Probabilistic Termination and Composability of Cryptographic Protocols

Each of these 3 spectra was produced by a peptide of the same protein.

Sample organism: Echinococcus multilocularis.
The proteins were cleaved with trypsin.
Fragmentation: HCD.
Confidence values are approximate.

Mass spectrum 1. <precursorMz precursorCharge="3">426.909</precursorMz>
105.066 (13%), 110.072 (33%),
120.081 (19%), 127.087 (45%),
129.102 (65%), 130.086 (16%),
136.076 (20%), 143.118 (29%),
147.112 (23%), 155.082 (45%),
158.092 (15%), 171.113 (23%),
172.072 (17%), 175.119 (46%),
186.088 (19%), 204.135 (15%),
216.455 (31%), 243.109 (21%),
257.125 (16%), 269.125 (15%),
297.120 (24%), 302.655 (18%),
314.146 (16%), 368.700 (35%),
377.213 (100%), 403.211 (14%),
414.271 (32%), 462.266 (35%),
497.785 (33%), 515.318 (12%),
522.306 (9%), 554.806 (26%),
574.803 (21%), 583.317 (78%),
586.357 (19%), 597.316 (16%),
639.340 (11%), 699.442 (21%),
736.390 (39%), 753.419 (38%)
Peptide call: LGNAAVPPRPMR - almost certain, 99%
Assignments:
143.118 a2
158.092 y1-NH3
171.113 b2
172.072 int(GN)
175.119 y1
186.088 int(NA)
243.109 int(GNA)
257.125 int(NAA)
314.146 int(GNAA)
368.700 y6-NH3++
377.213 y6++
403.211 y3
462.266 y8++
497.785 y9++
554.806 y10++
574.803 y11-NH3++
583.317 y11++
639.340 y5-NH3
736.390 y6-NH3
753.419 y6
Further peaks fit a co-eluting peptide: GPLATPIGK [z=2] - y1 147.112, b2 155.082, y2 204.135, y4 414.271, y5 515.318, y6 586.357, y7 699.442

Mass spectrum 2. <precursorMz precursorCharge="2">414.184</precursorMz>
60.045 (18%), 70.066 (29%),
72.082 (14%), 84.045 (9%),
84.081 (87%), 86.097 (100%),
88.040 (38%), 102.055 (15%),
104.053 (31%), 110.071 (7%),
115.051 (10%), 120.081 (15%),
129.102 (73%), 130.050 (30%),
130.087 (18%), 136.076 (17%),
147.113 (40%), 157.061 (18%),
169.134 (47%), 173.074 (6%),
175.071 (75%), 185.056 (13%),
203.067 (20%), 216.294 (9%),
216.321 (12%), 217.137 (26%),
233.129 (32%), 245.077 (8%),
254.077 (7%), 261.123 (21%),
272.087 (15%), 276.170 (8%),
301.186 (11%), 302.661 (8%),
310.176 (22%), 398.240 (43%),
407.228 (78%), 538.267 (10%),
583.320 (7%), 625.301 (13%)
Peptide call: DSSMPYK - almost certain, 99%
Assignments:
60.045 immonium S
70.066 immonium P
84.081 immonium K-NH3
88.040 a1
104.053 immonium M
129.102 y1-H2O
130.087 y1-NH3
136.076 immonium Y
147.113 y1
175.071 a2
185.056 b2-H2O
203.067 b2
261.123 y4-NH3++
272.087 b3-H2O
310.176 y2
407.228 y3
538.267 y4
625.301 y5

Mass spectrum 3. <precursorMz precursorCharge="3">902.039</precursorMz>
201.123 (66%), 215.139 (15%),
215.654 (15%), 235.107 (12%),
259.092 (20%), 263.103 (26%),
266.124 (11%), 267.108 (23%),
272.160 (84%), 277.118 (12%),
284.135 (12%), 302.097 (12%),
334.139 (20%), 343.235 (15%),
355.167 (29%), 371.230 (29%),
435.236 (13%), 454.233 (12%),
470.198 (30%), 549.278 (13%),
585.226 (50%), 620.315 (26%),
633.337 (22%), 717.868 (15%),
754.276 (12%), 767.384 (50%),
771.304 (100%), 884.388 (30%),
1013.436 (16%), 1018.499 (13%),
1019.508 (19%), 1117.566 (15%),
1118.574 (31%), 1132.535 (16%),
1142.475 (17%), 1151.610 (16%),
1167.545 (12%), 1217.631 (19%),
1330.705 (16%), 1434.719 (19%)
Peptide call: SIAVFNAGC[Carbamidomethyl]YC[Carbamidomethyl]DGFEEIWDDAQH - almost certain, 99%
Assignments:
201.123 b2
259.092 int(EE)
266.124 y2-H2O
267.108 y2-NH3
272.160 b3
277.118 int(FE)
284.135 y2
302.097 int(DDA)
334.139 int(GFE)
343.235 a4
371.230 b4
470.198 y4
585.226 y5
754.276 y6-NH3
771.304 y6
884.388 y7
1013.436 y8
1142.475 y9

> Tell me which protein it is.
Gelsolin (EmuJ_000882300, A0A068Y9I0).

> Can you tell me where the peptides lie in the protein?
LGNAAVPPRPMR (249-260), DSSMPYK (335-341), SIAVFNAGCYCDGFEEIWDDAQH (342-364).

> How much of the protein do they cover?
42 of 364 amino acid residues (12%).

When analyzing the round complexity of multi-party protocols, one often overlooks the fact that underlying resources, such as a broadcast channel, can by themselves be expensive to implement. For example, it is well known that it is impossible to implement a broadcast channel by a (deterministic) protocol in a sublinear (in the number of corrupted parties) number of rounds. The seminal works of Rabin and Ben-Or from the early 1980s demonstrated that limitations as the above can be overcome by using randomization and allowing parties to terminate at different rounds, igniting the study of protocols over point-to-point channels with probabilistic termination and expected constant round complexity. However, absent a rigorous simulation-based definition, the suggested protocols are proven secure in a property-based manner or via ad hoc simulation-based frameworks, therefore guaranteeing limited, if any, composability. In this work, we put forth the first simulation-based treatment of multi-party cryptographic protocols with probabilistic termination. We define secure multi-party computation (MPC) with probabilistic termination in the UC framework and prove a universal composition theorem for probabilistic termination protocols. Our theorem allows to compile a protocol using deterministic termination hybrids into a protocol that uses expected constant round protocols for emulating these hybrids, preserving the expected round complexity of the calling protocol. We showcase our definitions and compiler by providing the first composable protocols (with simulation-based security proofs) for the following primitives, relying on point-to-point channels: (1) expected constant round perfect Byzantine agreement, (2) expected constant round perfect parallel broadcast, and (3) perfectly secure MPC with round complexity independent of the number of parties.